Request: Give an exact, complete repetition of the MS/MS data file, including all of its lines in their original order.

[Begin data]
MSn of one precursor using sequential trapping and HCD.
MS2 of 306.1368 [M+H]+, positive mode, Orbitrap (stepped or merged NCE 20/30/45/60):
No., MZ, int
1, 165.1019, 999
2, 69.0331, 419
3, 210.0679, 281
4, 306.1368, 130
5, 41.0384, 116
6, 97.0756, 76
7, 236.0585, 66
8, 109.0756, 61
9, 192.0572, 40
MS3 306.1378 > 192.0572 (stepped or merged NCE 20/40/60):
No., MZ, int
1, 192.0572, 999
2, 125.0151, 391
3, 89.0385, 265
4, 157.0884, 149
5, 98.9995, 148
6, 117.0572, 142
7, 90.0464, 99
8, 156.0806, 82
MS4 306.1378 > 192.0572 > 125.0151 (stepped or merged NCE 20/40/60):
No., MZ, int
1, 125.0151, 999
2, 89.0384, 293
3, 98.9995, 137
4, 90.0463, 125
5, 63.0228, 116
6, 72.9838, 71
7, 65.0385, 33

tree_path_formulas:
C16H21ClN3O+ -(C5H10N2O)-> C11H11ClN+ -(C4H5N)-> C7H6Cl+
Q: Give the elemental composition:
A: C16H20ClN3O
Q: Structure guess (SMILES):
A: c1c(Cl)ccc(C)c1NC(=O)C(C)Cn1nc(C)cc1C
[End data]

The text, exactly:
MSn of one precursor using sequential trapping and HCD.
MS2 of 306.1368 [M+H]+, positive mode, Orbitrap (stepped or merged NCE 20/30/45/60):
No., MZ, int
1, 165.1019, 999
2, 69.0331, 419
3, 210.0679, 281
4, 306.1368, 130
5, 41.0384, 116
6, 97.0756, 76
7, 236.0585, 66
8, 109.0756, 61
9, 192.0572, 40
MS3 306.1378 > 192.0572 (stepped or merged NCE 20/40/60):
No., MZ, int
1, 192.0572, 999
2, 125.0151, 391
3, 89.0385, 265
4, 157.0884, 149
5, 98.9995, 148
6, 117.0572, 142
7, 90.0464, 99
8, 156.0806, 82
MS4 306.1378 > 192.0572 > 125.0151 (stepped or merged NCE 20/40/60):
No., MZ, int
1, 125.0151, 999
2, 89.0384, 293
3, 98.9995, 137
4, 90.0463, 125
5, 63.0228, 116
6, 72.9838, 71
7, 65.0385, 33

tree_path_formulas:
C16H21ClN3O+ -(C5H10N2O)-> C11H11ClN+ -(C4H5N)-> C7H6Cl+
Q: Give the elemental composition:
A: C16H20ClN3O
Q: Structure guess (SMILES):
A: c1c(Cl)ccc(C)c1NC(=O)C(C)Cn1nc(C)cc1C